The New Normal
“… it might be smart if we consider – both as isolated, individual organizations, and as a sector – what a “new normal” for us might actually end up looking like. If things don’t (can’t) go back to the way they were, then to the extent we anticipate what changes might be here to stay, the better we might be able to adjust and adapt to some new paradigm.” --Barry Hessenius in a recent post, Will Current Cuts End Up Permanent
Shifting patterns of cultural creation and consumption, increased digital technology, changing demographics and new leadership (or organizational) models have altered the cultural landscape in permanent and previously unseen ways. The door has been opened more widely for individuals of all ages to create, connect, distribute, and engage in community-based and entrepreneurial work. Many believe that the highly adaptive “Millennials” and “Generation X’ers”, are best suited to address these tectonic shifts.
So, let’s take a minute and imagine the new normal. What does it look and feel like? What are the new rules for our organizations, for the sector, for us? Perhaps, this downturn is an opportunity for broad, creative thinking about change in the arts and culture field, it’s leadership, marketing and financial structures? What are 21st century core competencies?
In the future will employers begin to make up for notoriously modest non-profit paychecks with contracts that include flex time for work that furthers your artistic practice and raises the profile of your employer? Or will wages become more competitive?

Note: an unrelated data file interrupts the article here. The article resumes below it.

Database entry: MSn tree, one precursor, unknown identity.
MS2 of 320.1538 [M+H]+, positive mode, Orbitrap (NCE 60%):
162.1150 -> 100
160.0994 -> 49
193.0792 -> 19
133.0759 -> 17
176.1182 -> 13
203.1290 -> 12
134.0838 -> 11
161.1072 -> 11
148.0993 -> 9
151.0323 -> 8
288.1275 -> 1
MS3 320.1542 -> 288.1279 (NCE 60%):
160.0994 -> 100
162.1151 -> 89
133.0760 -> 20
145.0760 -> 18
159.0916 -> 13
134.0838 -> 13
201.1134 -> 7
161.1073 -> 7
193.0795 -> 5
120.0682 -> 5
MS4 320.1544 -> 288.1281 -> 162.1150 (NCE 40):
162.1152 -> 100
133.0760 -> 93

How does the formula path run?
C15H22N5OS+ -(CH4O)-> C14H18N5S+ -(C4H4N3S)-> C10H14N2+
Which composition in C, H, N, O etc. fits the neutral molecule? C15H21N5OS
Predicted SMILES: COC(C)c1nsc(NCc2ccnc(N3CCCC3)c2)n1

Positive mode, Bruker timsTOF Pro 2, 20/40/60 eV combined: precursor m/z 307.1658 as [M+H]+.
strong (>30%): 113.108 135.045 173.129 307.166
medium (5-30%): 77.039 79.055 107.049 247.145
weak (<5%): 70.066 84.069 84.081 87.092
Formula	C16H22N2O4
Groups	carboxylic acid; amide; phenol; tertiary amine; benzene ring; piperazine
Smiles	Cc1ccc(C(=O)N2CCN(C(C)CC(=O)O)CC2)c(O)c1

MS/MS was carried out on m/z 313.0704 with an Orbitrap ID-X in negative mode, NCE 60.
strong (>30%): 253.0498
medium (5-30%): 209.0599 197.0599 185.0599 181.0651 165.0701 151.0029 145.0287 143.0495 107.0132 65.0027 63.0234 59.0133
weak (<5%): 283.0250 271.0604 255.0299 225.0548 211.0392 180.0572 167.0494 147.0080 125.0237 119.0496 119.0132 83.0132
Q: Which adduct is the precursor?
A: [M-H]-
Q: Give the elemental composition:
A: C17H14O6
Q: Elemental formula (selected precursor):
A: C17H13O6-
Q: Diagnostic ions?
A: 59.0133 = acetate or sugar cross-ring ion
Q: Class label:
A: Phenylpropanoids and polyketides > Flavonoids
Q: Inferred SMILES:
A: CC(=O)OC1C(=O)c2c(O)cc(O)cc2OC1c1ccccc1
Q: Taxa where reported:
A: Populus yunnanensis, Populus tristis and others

How might more sophisticated use of office technology, including virtual file sharing, Google wave, and the Cultural Data Project change the way business is done?
Will the Emerging Leader Network’s “circle of influence” help replace the hierarchies that we are used to, and allow us to have deeper and more meaningful collaborations and partnerships across the country? Will shared leadership or co-leadership models rise in popularity to cope with unwieldy executive director positions? Could two-way, intergenerational mentorship help to bridge knowledge gaps, in both traditional and cutting-edge skills? Is a more holistic culture of learning possible? Achievable? Desirable?
What new organizational models will catch on? Will novel enterprise solutions, like Artists for Humanity (AFH) in Boston, MA or the Community Rejuvenation Project in Oakland, CA begin to be seen as a grounding element of arts and economic development and community revitalization efforts?* Art Works, right?
Here in the Bay, we look forward to testing ideas through this new network. We”ll experiment with technology, income generation and program models in the months ahead. We’ll also generate related user-generated content as we tap deeper into our social capital. We’ll invest in this energetic coalition of the willing and hopefully they will continue to invest in the network. We believe that support of this type will make a real difference to the long-term success, realignment and evolution of the sector. Now is the time to define our own theory of change, desired role and impact. Ready for a new normal?
*Since 1990 AFH has provided creative jobs for creative inner city teens. With AFH, youth apprentices collaborate on creative projects with mentors and learn leadership and entrepreneurial skills. The Community Rejuvenation Project is a squad of muralists and outreach workers who cultivate healthy communities through beautification, education, and celebration.